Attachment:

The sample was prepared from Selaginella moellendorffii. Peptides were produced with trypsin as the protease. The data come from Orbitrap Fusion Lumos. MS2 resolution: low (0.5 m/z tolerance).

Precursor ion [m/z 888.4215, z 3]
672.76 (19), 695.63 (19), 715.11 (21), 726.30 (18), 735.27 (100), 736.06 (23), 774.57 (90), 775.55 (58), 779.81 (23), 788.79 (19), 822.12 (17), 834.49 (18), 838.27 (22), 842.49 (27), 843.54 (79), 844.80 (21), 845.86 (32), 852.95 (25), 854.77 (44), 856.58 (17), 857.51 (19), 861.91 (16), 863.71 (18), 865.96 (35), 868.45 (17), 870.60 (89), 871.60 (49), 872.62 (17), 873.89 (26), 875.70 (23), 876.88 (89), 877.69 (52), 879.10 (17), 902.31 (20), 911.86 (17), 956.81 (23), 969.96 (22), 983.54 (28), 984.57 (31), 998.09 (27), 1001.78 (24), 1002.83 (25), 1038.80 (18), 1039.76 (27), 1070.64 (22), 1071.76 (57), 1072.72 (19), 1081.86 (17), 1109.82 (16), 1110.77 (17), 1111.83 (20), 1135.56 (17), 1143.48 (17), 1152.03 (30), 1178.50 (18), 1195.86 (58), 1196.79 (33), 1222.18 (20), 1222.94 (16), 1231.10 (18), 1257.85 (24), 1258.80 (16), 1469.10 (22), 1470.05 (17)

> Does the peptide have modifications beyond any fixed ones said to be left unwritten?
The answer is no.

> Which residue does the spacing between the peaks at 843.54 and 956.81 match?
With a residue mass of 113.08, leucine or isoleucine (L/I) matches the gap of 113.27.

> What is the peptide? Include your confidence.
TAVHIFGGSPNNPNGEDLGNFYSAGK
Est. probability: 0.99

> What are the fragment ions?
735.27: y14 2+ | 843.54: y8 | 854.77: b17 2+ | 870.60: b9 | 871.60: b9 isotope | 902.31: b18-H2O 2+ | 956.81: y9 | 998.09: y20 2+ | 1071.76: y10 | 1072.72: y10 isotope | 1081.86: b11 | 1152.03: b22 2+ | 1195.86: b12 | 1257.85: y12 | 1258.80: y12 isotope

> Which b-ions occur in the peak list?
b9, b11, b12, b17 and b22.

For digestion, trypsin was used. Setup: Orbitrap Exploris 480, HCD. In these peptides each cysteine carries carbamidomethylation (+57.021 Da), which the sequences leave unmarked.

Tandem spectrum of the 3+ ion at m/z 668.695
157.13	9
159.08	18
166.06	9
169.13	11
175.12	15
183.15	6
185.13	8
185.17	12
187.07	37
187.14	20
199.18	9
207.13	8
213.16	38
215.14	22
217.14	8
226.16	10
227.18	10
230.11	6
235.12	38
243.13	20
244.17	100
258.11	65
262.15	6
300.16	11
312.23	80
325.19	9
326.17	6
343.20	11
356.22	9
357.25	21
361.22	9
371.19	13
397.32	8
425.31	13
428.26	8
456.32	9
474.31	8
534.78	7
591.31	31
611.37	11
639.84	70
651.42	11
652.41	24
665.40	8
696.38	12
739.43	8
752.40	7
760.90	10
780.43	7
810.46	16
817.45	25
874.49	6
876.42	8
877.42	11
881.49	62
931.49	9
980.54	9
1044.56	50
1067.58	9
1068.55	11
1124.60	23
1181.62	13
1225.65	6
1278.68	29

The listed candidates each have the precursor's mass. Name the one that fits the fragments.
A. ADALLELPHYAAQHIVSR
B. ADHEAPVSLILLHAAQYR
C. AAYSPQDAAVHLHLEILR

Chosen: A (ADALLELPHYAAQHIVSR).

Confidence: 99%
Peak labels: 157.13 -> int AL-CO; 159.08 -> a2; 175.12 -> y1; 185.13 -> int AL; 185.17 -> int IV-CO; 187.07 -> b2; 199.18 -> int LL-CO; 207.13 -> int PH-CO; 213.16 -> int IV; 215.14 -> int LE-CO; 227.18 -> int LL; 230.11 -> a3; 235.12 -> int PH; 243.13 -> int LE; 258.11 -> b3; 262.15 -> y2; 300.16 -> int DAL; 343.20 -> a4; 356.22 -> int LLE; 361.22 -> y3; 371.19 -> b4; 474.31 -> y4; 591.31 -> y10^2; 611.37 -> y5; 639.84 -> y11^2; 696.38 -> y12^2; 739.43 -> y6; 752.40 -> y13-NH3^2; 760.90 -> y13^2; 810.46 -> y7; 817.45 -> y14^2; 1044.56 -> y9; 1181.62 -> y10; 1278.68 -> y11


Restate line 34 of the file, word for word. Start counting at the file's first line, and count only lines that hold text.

230.11	6